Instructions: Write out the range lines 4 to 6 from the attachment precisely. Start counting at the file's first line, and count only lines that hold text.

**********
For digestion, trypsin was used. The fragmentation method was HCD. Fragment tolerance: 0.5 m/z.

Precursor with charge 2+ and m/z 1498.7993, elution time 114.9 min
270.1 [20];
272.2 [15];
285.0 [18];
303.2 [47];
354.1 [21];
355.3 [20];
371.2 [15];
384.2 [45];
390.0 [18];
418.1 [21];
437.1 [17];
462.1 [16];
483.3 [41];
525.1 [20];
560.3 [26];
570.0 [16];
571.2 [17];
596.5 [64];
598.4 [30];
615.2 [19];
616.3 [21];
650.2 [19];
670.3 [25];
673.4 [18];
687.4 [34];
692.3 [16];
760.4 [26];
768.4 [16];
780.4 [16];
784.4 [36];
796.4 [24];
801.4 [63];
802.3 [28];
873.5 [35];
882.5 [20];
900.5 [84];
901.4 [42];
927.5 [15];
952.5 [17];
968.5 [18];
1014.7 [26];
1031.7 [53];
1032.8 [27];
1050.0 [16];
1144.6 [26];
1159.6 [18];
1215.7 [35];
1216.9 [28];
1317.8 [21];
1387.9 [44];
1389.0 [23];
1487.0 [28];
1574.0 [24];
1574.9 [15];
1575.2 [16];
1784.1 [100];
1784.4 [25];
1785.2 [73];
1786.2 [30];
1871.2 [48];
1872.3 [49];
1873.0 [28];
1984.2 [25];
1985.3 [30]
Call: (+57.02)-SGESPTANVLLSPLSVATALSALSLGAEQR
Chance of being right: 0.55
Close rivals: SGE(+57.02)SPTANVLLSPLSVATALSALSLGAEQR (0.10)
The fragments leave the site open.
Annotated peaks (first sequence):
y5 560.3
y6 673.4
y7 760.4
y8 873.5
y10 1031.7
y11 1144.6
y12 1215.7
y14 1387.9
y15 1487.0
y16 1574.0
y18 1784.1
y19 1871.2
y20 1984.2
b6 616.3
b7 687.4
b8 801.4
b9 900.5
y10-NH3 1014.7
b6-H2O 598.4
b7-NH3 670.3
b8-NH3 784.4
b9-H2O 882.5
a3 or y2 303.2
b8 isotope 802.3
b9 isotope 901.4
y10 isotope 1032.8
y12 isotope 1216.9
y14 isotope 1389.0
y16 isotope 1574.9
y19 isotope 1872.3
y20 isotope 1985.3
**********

272.2 [15];
285.0 [18];
303.2 [47];